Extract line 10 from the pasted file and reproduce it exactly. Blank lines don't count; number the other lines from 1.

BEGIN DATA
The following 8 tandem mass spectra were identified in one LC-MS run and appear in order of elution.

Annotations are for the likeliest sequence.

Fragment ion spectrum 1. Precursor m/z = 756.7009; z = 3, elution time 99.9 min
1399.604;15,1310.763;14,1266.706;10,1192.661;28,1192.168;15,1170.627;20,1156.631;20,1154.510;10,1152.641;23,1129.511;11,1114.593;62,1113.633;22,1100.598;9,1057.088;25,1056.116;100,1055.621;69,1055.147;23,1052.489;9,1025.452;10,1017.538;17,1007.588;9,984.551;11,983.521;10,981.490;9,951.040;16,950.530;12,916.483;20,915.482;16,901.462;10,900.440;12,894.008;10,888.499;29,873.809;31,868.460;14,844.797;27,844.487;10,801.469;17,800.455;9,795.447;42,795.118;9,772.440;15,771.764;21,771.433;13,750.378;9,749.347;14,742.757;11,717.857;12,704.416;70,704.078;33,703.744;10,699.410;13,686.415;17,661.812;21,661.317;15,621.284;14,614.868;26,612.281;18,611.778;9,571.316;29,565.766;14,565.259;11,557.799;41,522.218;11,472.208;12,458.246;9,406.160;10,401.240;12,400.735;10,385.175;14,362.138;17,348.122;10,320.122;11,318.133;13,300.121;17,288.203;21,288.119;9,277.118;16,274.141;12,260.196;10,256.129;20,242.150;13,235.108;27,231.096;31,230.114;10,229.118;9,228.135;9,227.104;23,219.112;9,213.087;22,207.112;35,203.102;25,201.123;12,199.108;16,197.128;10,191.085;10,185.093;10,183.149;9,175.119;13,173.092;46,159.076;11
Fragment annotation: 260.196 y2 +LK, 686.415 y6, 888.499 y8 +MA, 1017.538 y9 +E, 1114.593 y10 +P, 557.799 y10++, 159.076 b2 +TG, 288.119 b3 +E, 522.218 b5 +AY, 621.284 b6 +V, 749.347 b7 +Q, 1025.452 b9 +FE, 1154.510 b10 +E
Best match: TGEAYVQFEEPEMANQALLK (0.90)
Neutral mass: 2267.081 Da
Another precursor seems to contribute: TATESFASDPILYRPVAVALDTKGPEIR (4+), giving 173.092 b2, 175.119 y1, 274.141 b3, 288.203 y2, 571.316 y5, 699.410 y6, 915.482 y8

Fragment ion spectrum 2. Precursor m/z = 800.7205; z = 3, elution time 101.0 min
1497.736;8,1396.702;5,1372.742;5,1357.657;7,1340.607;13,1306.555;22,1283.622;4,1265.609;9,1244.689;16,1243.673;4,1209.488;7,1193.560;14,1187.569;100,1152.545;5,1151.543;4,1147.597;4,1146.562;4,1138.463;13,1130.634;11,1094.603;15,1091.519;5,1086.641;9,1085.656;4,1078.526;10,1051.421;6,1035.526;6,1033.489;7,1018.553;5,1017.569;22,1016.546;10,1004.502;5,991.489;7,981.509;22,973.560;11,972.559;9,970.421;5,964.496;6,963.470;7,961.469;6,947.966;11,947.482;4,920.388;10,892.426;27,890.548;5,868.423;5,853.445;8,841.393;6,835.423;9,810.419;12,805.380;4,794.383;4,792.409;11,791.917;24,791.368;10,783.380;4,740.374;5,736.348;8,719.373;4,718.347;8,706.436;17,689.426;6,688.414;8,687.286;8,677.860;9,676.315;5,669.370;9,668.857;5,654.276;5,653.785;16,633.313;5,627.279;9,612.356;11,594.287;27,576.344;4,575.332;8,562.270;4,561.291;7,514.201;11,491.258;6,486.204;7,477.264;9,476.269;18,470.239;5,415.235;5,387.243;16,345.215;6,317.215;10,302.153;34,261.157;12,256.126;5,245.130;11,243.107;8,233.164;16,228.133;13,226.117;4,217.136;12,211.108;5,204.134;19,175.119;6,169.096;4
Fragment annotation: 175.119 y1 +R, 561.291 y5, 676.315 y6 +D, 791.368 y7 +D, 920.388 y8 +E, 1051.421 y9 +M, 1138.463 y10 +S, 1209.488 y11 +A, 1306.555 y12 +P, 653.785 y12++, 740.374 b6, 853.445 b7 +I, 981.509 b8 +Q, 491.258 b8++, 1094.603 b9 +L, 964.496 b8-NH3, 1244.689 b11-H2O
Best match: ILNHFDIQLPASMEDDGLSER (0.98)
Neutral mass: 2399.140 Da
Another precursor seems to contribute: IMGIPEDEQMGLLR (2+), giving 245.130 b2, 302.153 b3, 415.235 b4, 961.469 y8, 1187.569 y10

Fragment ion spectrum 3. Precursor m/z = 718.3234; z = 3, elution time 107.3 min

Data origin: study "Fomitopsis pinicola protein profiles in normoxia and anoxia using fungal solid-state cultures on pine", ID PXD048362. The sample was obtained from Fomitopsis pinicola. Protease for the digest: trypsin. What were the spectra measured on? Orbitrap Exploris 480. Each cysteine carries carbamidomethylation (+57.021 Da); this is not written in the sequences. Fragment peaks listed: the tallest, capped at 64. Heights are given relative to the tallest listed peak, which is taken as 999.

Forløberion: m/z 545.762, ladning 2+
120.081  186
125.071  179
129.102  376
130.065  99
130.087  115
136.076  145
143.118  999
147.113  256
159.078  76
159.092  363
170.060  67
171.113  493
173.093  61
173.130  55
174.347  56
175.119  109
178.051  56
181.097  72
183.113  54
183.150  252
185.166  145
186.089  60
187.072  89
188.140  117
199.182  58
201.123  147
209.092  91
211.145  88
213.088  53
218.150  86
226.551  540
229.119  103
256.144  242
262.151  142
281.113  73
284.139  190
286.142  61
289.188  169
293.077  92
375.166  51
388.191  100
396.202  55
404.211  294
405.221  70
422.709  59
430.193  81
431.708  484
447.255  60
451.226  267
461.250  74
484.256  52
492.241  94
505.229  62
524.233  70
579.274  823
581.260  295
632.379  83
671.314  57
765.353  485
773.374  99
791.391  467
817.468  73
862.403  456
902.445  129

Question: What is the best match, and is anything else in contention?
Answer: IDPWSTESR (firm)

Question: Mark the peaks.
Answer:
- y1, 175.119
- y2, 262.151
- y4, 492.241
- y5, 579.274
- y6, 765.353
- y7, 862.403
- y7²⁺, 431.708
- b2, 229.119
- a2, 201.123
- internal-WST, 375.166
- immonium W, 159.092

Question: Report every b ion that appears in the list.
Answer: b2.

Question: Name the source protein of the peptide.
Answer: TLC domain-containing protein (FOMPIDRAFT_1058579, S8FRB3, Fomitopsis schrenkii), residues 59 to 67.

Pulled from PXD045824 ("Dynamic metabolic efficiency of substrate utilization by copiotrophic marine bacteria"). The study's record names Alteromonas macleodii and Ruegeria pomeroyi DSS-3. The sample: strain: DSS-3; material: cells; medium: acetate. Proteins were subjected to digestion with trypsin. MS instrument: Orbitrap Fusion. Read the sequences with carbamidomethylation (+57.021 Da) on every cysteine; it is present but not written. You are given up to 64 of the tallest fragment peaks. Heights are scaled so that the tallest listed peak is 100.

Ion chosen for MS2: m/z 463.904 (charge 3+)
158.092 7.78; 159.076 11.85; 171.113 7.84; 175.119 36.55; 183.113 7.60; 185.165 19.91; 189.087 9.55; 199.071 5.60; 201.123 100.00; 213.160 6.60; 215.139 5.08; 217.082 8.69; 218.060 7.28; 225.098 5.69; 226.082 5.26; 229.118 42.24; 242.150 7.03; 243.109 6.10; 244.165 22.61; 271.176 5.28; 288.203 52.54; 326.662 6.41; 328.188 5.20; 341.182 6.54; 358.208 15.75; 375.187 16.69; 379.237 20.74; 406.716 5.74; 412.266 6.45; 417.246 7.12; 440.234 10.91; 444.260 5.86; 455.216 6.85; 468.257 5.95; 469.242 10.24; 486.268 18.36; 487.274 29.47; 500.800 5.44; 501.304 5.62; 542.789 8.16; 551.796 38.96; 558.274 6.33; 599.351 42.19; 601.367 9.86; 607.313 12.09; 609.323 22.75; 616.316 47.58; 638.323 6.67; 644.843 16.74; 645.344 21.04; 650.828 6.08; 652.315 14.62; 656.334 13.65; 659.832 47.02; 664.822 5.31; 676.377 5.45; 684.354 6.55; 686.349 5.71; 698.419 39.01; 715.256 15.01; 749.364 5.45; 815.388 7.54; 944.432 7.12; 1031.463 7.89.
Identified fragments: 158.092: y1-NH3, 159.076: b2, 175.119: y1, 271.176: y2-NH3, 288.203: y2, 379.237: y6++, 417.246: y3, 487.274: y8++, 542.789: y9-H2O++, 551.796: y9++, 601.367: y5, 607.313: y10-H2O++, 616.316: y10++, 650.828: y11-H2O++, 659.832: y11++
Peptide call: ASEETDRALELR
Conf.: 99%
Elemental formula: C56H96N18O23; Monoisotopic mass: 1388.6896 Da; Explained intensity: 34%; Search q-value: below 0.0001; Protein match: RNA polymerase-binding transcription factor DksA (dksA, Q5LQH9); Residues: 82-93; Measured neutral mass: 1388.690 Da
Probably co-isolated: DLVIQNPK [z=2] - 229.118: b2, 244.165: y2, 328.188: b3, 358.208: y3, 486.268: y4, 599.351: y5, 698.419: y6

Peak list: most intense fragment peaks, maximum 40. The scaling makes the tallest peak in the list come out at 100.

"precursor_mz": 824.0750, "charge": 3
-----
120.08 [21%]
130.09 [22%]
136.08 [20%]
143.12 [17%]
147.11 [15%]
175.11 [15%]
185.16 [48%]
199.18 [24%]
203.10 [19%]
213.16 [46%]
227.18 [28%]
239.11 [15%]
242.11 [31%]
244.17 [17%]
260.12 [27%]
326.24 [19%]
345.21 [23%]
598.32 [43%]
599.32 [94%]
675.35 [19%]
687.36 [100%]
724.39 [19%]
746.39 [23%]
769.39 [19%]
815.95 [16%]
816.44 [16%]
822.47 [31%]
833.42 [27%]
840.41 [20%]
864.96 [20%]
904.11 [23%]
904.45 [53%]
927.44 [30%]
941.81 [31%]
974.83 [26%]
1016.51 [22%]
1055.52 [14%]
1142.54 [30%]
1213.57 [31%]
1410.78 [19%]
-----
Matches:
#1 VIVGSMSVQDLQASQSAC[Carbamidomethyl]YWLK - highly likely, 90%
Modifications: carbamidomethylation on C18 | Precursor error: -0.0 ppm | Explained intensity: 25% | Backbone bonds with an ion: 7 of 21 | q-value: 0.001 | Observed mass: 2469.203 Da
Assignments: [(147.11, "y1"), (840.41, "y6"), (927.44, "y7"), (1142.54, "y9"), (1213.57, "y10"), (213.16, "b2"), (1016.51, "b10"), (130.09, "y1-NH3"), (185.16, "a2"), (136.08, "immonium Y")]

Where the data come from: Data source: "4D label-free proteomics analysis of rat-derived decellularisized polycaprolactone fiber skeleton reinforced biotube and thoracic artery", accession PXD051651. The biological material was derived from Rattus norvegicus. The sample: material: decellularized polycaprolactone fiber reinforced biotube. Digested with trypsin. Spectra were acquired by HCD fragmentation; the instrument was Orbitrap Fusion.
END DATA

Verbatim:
1497.736;8,1396.702;5,1372.742;5,1357.657;7,1340.607;13,1306.555;22,1283.622;4,1265.609;9,1244.689;16,1243.673;4,1209.488;7,1193.560;14,1187.569;100,1152.545;5,1151.543;4,1147.597;4,1146.562;4,1138.463;13,1130.634;11,1094.603;15,1091.519;5,1086.641;9,1085.656;4,1078.526;10,1051.421;6,1035.526;6,1033.489;7,1018.553;5,1017.569;22,1016.546;10,1004.502;5,991.489;7,981.509;22,973.560;11,972.559;9,970.421;5,964.496;6,963.470;7,961.469;6,947.966;11,947.482;4,920.388;10,892.426;27,890.548;5,868.423;5,853.445;8,841.393;6,835.423;9,810.419;12,805.380;4,794.383;4,792.409;11,791.917;24,791.368;10,783.380;4,740.374;5,736.348;8,719.373;4,718.347;8,706.436;17,689.426;6,688.414;8,687.286;8,677.860;9,676.315;5,669.370;9,668.857;5,654.276;5,653.785;16,633.313;5,627.279;9,612.356;11,594.287;27,576.344;4,575.332;8,562.270;4,561.291;7,514.201;11,491.258;6,486.204;7,477.264;9,476.269;18,470.239;5,415.235;5,387.243;16,345.215;6,317.215;10,302.153;34,261.157;12,256.126;5,245.130;11,243.107;8,233.164;16,228.133;13,226.117;4,217.136;12,211.108;5,204.134;19,175.119;6,169.096;4